So I've passed a year eating from an ancestral/paleo framework, realizing that I've never derived any concrete answers from n=1 type experiments with food/supplements, besides the most general ("I feel better with more carbs than with hardly any", for example). Does anyone else find this? Having problems but still just shrugging in the produce aisle?
So ubiquitous and nonchalant on this board are statements like "I don't tolerate bananas" or "If I eat more than 2 eggs a day I break out" or "I feel better with 2.5 grams of krill oil, but not fish oil" and I simply have no idea how all this is known. Personal experience is king on PH, but I find it so murky. I feel stuff and notice changes, but can't tie it to anything. There is so many potentially confounding factors, and if I've understood correctly, a proper way to figure out if a food is problematic, one would:
- Keep a stable diet before the experiment to get a baseline as to how you feel.
- Eliminate the food in question.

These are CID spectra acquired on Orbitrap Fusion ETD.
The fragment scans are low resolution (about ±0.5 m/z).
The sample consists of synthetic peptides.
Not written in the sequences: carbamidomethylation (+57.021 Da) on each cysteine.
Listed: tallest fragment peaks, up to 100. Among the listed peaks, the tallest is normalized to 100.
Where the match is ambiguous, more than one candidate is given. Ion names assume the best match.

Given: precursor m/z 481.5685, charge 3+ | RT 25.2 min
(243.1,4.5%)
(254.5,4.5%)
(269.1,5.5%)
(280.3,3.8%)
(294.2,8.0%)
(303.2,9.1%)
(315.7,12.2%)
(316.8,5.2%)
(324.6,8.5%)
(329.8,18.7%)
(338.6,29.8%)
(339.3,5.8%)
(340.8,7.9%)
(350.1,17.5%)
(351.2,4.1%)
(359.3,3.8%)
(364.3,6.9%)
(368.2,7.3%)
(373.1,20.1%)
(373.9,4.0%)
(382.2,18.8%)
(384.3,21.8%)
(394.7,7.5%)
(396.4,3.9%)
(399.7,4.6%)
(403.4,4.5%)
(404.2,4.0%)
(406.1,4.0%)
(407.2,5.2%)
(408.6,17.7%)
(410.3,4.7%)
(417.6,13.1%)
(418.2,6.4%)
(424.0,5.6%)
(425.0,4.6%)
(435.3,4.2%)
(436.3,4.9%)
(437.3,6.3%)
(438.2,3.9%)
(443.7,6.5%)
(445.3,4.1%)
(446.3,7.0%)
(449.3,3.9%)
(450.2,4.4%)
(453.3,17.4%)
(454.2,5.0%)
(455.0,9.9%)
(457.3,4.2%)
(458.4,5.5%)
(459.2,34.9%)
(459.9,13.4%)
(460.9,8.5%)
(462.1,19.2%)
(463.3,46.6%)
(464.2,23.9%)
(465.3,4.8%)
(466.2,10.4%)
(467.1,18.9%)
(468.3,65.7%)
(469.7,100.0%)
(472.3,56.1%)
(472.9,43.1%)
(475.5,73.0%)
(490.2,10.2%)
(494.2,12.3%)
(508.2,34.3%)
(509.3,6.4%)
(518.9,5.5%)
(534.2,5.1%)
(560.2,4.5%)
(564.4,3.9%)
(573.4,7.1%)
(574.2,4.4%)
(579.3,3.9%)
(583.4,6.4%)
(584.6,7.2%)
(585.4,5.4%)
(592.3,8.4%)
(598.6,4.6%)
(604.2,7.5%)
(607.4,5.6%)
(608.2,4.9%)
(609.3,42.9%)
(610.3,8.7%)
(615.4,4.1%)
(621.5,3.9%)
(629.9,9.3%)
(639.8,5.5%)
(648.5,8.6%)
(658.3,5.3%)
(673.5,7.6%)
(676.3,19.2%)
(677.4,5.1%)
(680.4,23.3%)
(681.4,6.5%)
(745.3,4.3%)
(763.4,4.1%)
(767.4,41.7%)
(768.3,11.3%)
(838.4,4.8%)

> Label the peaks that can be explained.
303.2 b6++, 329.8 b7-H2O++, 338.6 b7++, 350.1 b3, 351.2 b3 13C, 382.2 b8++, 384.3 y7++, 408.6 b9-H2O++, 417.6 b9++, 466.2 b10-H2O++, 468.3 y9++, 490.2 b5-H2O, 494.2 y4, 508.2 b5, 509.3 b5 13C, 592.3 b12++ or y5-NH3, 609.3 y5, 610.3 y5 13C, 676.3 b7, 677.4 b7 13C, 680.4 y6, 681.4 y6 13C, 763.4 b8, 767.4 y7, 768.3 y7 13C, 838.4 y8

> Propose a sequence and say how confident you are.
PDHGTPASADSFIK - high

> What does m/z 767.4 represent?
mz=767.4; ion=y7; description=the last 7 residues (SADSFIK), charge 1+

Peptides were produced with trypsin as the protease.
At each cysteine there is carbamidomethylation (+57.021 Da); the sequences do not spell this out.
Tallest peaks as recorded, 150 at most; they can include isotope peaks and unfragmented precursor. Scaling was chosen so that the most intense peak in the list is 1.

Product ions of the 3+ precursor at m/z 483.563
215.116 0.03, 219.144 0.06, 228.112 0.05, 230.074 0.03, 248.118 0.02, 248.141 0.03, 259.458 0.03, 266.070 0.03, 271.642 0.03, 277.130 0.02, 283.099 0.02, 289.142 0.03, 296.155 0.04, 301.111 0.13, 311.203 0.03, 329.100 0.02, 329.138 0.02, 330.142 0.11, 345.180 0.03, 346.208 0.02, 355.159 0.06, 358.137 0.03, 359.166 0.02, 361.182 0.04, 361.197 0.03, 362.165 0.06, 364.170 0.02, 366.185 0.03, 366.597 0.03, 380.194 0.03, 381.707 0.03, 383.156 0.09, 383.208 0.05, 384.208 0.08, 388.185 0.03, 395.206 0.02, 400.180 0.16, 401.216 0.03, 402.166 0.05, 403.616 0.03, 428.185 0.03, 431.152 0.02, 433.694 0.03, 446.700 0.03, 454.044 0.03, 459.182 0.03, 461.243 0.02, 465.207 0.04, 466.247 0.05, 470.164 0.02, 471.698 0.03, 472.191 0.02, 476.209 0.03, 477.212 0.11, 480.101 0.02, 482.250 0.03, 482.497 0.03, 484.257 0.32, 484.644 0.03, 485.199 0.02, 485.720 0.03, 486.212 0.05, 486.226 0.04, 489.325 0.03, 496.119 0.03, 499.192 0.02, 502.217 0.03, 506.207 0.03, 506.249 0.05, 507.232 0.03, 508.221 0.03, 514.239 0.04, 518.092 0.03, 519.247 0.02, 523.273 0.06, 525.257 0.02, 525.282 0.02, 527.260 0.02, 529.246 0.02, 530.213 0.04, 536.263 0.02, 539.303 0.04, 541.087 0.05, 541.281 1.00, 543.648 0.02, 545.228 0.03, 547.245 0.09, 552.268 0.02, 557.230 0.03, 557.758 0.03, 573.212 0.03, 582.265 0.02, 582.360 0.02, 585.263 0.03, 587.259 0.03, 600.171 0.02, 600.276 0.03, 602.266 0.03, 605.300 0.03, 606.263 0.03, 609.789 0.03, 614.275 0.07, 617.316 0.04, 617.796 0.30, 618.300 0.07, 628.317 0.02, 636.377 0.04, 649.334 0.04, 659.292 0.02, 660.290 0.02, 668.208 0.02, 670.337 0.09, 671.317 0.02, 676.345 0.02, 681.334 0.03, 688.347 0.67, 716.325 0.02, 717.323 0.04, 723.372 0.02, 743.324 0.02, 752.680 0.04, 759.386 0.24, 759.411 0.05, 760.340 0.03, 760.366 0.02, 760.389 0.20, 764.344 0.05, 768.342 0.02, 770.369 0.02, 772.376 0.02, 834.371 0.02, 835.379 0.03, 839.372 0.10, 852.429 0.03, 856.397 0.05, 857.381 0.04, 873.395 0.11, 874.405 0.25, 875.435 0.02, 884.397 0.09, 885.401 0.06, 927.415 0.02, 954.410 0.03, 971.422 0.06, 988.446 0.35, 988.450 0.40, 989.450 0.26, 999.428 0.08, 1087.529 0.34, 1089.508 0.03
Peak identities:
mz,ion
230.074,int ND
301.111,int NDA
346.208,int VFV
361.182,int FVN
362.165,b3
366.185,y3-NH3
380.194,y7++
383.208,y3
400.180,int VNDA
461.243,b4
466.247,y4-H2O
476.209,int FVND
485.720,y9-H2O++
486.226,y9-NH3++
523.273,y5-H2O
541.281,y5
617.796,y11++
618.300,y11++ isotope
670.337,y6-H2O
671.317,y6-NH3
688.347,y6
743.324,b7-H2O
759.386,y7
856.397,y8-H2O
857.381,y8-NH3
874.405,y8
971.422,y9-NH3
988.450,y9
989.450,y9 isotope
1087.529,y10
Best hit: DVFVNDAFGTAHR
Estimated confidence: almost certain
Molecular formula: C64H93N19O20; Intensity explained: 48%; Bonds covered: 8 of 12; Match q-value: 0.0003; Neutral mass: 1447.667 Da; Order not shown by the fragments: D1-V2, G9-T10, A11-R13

- Keep everything else in the diet exactly the same, including your sleep, stress levels etc.
- Evaluate how you feel after a week or two.
- Add food back in and note what happens.
It sounds easy on paper, but my life just ends up not fitting into that hermetic parameter and I've never really done it with any "A-ha!" assuredness. I could try adding in goat milk kefir today, changing nothing else, feel great tomorrow, then get a small pimple on the third day, which I might have gotten anyways, but maybe that was from that pesky apple I ate before the experiement, take the kefir out, feel just as great long after, which invalidates the intital effect, then stay up too late....you get the idea. I've given up on this way of thinking, it's silly. I've never been able to "go bacK" to a period of eating where I felt good and get the same effect.
I know something like heartburn or severe gas pain could be more of a red flag, but some problems don't give those clues. Then there's groups of foods (histamine, nightshades etc...), possible gluten contamination, the inherent effect of having a limited diet, a distorted memory of what things where like before, an off night of sleep, delayed reactions (especially with issues like acne), the myriad of way to prepare the food, the Heisenbergiish way something, like say your energy level, can change just by paying vigilant attention to it.
So is there a silent minority out there who are kind of blunted to this stuff, where food logs ended up being a creepy waste of time? How certain are you of the conclusions you've made about foods you avoid? Any tips for someone who doesn't want to ruin the fun of eating?